Since the kids like baking together, a while back Duncan prepped a baking activity, but instead of following the recipe exactly, he simply put out all the ingredients (in reasonable quantities) like sugar, flour, eggs, oil, salt, chocolate chips, etc., and invited them to create something. When you compare the Torah portions from the last few weeks, the Torah doesn’t just have one way of doing everything. In certain moments, it is imperative to explore, create, and experiment, and in others, there’s a precise formula to ensure safety, continuity, and balance.
When is a material gift spiritual, and when is a spiritual gift material? I have a vivid recollection of a November sun casting its cold rays onto the front porch of my childhood home as I unwrapped the large cardboard carton that contained an unassembled Big Wheel. The Big Wheel came to market in the 1970s; it was basically what happened when a tricycle died, went to heaven, and came back reincarnated as the coolest set of wheels any five-year-old could dream of owning.
Sacred spaces can be physical like the Tabernacle or a synagogue, or they can be personal, between two human beings. Parshat Terumah suggests that regardless of where they are, boundaries can have their own inherent holiness, and respecting them allows for more trusting relationships. The most beautiful movements together happen when you have your dance space and I have mine.
In 1996, a novel was published that touched the country’s nerve. It was brought to the big screen three years later, and despite initially tepid box office earnings, was destined to become a peculiar cult classic. That movie was Fight Club, starring Ed Norton and Brad Pitt. It is a dark, morbid study of the hollowness of consumer culture and white-collar corporate jobs while highlighting the loss of meaningful human connection.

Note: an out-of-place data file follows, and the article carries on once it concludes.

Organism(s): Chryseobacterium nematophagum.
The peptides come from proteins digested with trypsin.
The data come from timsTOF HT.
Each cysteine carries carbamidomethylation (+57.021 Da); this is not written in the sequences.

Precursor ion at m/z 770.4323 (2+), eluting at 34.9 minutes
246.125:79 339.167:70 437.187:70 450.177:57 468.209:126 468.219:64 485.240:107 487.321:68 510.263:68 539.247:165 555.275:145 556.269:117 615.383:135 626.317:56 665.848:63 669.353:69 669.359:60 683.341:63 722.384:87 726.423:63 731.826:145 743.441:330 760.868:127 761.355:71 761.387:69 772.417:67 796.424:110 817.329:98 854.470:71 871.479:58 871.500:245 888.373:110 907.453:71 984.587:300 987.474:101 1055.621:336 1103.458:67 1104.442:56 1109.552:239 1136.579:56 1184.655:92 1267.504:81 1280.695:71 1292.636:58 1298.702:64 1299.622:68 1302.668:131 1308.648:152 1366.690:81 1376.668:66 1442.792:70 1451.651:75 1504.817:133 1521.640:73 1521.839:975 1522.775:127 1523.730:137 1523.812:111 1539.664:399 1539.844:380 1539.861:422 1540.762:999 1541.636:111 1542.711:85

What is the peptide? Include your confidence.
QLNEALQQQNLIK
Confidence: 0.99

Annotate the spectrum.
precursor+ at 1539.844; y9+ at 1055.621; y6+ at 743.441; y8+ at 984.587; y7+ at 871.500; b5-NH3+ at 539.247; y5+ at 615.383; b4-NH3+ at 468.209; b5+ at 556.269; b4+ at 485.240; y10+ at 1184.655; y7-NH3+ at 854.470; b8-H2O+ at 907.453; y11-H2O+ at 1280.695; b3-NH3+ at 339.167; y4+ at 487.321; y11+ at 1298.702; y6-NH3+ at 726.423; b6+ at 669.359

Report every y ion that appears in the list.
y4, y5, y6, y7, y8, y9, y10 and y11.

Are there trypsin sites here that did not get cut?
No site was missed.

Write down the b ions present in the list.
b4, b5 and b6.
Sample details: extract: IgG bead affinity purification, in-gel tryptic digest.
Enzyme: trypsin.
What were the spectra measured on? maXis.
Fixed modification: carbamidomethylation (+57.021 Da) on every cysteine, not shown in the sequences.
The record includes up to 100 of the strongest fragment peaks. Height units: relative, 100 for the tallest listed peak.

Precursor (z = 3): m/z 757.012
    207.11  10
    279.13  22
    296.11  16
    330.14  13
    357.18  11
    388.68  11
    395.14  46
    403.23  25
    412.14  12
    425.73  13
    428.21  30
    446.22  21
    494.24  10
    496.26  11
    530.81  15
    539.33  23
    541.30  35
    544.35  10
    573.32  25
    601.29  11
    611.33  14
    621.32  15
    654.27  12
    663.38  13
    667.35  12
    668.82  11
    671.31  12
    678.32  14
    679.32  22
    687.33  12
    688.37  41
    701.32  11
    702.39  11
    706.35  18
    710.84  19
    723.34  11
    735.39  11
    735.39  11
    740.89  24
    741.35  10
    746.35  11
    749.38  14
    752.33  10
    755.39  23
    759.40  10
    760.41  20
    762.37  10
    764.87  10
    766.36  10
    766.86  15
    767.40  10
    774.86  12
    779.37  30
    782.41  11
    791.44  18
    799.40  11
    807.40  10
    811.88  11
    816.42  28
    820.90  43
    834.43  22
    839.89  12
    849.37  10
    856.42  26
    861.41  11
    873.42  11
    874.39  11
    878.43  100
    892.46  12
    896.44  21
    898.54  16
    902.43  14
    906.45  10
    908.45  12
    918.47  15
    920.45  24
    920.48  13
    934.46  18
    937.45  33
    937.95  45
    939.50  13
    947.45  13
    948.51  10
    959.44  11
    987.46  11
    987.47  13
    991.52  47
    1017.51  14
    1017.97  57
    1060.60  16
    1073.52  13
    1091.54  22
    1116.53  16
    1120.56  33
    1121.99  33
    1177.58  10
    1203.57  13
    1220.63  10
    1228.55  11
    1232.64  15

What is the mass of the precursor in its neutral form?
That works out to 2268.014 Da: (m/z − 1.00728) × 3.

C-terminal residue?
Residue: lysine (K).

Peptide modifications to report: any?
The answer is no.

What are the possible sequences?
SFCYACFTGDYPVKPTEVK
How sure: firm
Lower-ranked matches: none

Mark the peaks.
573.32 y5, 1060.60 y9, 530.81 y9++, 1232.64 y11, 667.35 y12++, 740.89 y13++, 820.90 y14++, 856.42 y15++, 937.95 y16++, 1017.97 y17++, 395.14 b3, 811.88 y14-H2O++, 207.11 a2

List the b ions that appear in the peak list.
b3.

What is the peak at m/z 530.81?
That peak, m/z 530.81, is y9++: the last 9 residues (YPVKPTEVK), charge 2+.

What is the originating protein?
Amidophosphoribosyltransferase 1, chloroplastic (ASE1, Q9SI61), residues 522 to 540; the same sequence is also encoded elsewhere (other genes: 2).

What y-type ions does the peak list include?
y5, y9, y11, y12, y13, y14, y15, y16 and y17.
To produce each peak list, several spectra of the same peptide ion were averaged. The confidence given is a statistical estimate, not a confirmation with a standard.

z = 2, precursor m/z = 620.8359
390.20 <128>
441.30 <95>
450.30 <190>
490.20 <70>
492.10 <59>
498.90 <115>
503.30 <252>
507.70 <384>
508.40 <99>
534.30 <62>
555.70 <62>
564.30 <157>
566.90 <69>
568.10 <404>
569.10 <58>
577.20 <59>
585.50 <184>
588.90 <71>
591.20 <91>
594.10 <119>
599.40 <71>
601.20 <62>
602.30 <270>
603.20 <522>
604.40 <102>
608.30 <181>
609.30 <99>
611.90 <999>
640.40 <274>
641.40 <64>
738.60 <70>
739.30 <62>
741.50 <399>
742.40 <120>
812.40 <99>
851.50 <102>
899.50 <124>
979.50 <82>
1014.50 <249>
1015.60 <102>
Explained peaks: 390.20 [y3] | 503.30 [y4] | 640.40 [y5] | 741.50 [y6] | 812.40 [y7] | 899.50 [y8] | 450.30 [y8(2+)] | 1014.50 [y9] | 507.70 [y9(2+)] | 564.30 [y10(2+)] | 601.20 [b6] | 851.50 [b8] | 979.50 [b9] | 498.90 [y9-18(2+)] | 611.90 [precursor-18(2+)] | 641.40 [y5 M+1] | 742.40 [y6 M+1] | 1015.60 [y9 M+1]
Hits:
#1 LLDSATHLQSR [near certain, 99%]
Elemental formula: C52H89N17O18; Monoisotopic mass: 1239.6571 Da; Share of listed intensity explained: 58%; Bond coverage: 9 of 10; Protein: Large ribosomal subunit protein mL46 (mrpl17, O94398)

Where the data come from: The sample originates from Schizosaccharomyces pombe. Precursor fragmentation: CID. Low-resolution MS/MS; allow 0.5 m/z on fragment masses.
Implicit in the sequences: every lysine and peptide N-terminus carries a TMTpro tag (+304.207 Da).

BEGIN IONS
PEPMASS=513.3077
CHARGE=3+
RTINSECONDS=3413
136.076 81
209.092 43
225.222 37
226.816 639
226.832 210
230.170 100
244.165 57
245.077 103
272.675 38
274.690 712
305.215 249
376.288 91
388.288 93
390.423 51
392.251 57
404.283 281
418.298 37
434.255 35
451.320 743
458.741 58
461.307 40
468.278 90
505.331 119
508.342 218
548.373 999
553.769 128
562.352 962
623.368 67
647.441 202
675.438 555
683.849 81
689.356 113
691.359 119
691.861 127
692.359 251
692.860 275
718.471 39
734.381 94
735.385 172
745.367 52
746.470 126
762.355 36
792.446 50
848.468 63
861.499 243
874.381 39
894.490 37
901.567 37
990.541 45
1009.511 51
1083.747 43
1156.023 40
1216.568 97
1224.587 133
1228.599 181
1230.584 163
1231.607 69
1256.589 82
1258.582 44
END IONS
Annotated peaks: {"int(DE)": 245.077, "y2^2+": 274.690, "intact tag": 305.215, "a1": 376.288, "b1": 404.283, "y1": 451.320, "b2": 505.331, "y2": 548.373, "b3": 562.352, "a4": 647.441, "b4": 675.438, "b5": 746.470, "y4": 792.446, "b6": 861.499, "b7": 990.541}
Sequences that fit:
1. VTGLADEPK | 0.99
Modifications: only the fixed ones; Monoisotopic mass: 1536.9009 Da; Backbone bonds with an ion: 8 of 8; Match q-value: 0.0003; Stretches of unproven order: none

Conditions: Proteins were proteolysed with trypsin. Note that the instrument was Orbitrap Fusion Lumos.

The Torah is explicit that the rights of two people in a committed relationship are food, clothing, and conjugal love. Jewish law values the rights of both partners to sexual satisfaction within their partnership.
The Shabbat on which we read Parshat Yitro always feels particularly momentous since we recite the Aseret HaDibrot, or the Ten Commandments on this day. Indeed, tomorrow I will be speaking about the important role that the Ten Commandments and Torah as a whole have had on the Jewish people. Given that focus, it seemed appropriate to take a somewhat different direction for this Oasis Song. While Jewish law has an enormous scope, it rarely is about dry statutes; instead, it has long been a repository of Jewish history, moral dilemmas, and ethical sensitivities.
There is so much to be learned from others who are outside of our small Jewish community. Parshat Yitro calls loudly to all of humanity to open our minds and learn from one another. It doesn’t mean that we have to share all aspects of belief, but it also doesn’t serve a purpose to close ourselves off from one another and miss the opportunity to grow.